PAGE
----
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A University of Wyoming faculty member is among three authors of a rock physics handbook that will be released next month.
Dario Grana, a UW assistant professor in the Department of Geology and Geophysics, co-wrote “Seismic Reflections of Rock Properties.” The book is described as being accessible for researchers and petroleum geologists, both in industry and academia.
“This book is about rock physics, the discipline that links the properties of porous rocks to their seismic response,” says Grana, who wrote his section in 2013 while a doctoral student at Stanford University. “The main application is for oil and gas reservoirs for the petroleum industry.“
The book, published by Cambridge Press, provides a practical workflow guide on how to implement rock physics theory to reveal the underlying rock properties behind the seismic data; presents detailed descriptions of rock physics models and their relation to the geological conditions, giving readers a wealth of comparative data; and includes case studies based on real well data from oil and gas fields, which demonstrates the application of the theory in real-world situations.
The book catalogs various cases, including clastic sediments, carbonates and gas hydrates; and discusses the effect of rock properties on seismic reflections and time-lapse sediment monitoring.
Grana wrote a chapter in which he integrates rock physics models with statistical methods. Rock physics addresses the relationship between rock properties and elastic properties. These include porosity (empty spaces in rock materials), lithology (mineral composition of the rock) and fluid saturations (volume of space fluid occupies relative to the pore space); and elastic properties, which is the measurement of a rock’s tendency to deform non-permanently in various directions when stress is applied.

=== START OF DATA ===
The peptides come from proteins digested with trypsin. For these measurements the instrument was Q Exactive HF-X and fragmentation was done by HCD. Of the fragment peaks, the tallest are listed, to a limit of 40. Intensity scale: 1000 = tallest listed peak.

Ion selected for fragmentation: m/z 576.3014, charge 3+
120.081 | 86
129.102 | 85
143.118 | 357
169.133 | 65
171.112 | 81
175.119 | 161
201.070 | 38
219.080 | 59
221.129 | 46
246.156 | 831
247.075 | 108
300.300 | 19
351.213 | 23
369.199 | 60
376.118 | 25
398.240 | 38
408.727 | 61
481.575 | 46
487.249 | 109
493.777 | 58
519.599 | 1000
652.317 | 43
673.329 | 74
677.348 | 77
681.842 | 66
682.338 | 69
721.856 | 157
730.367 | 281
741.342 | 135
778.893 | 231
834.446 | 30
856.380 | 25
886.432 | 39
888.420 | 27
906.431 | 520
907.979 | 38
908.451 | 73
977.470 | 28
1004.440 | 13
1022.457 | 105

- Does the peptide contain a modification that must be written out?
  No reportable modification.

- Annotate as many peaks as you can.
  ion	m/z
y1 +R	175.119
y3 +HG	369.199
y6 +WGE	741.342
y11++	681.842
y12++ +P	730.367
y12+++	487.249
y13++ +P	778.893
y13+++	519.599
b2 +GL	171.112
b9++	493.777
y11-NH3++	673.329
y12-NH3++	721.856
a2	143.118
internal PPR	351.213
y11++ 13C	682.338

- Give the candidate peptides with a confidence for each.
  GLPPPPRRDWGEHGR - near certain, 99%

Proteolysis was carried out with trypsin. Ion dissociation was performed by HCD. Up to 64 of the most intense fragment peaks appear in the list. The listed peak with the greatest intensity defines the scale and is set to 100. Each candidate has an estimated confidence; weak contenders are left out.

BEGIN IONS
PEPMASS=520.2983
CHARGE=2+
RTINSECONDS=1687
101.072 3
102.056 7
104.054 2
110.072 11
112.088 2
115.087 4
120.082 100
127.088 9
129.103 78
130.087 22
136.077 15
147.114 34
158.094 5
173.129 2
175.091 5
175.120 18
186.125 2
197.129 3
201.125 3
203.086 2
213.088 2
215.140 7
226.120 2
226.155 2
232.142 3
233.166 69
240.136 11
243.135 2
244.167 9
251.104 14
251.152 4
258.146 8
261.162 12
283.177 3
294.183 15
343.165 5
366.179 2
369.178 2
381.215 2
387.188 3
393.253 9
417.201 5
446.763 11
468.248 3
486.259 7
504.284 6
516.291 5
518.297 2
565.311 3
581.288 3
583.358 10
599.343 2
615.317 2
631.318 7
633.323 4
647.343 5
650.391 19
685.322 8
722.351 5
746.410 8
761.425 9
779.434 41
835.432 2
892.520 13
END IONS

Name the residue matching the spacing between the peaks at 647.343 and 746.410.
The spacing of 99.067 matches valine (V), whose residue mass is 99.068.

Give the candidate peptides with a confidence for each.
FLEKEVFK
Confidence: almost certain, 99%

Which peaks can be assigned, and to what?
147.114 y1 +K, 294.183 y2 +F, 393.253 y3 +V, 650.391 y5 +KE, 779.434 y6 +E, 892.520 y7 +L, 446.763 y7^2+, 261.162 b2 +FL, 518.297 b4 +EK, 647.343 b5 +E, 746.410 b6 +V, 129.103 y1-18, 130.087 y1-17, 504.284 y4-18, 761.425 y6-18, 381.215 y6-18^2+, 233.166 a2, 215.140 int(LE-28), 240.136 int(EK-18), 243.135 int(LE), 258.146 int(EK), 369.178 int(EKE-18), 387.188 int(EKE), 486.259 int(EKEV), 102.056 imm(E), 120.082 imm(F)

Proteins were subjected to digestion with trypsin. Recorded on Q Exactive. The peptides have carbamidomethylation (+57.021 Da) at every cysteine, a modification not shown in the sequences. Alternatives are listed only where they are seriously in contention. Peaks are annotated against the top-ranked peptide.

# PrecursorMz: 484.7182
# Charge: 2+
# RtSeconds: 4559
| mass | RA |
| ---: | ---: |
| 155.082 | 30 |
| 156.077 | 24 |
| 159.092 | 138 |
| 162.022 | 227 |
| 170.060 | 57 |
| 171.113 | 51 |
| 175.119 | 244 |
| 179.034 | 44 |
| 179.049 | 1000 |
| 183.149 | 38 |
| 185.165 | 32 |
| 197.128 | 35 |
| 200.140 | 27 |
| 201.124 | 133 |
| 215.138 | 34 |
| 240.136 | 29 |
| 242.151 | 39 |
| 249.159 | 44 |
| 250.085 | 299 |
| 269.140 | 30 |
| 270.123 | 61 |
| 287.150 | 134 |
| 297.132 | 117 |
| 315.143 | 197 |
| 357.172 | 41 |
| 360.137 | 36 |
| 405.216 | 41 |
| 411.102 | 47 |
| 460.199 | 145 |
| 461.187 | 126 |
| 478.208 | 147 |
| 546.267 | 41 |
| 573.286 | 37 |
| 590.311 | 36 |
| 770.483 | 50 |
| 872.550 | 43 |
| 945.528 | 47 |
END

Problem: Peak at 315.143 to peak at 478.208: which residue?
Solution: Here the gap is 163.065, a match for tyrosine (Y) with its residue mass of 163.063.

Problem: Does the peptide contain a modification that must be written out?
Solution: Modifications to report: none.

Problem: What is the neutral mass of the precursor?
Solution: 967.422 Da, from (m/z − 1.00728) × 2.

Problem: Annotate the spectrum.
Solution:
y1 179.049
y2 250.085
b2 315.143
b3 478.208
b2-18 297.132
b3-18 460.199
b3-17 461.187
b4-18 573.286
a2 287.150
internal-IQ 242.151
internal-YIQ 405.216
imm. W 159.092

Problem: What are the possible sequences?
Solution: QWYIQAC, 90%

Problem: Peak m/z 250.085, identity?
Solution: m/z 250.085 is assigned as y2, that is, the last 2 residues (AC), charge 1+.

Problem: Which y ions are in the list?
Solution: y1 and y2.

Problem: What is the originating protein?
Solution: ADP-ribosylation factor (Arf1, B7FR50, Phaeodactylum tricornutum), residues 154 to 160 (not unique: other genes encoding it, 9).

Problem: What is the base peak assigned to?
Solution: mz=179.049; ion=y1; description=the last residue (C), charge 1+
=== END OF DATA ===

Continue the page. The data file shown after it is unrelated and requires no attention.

“The goal of this chapter is to try to quantify uncertainty that comes from different sources,” Grana explains. “You use geostatistics.”
For example, if a researcher knows the porosity of a rock, he can determine the seismic response of the rock. Using geostatistics, a researcher also can quantify the uncertainty of this estimate provided in the book’s formulas, he says.
“My main job was to describe the mathematical methods used in rock physics modeling,” Grana says. “This is a really practical book. We have a lot of examples.”
Grana wrote the textbook with Jack Dvorkin, a senior research scientist of rock physics at Stanford University, and Mario Gutierrez, a principal quality improvement geophysicist at Shell Exploration and Production Inc.
The 304-page book includes 15 color illustrations and 13 tables. Priced at $75, the book becomes available for order in April in Europe and in the United States in May.
“Cambridge has pre-orders from people working in research at oil companies,” Grana says. “This book can bridge the gap between theoretical background (in academia) and research oil and gas companies do in their work.”
But Grana stresses the book can be used in the college classroom. He is considering using it himself next fall in a new graduate-level course he developed called “Rock Physics and Reservoir Modeling.” The class focuses on applications for oil and gas reservoirs, but could be applied to aquifer modeling in the shallow subsurface, he says.
The book has garnered some good early reviews from the business community.
“The authors superbly introduce readers to the field of rock physics and also educate practitioners on applying rock physics in seismic interpretation for hydrocarbon reservoirs,” says Ivar Brevik, a project leader and specialist in geophysics at StatoilHydro, an international energy company. “Systematically designed using templates and catalogs, this guide to exploration for and production mapping of hydrocarbons is honestly explained, including warnings for interpretation pitfalls. Supported by excellent figures, it is enjoyable to read and hard to resist turning to the next page.”
“This invaluable companion to Mavko’s popular ‘Rock Physics Handbook’ describes the deterministic and stochastic forward modeling tools a geophysicist needs to find reservoir parameter combinations whose seismic responses fit the data,” says Sven Treitel, president of TriDekon Inc. “The authors illustrate key concepts with simple applets, and cover the latest developments in digital rock physics and gas hydrates.”
Grana describes the end product as “a great satisfaction.”
“It’s essentially two years of work,” he says. “It took a big part of my Ph.D.”
For more information or to register your interest for ordering the book, email email@example.com.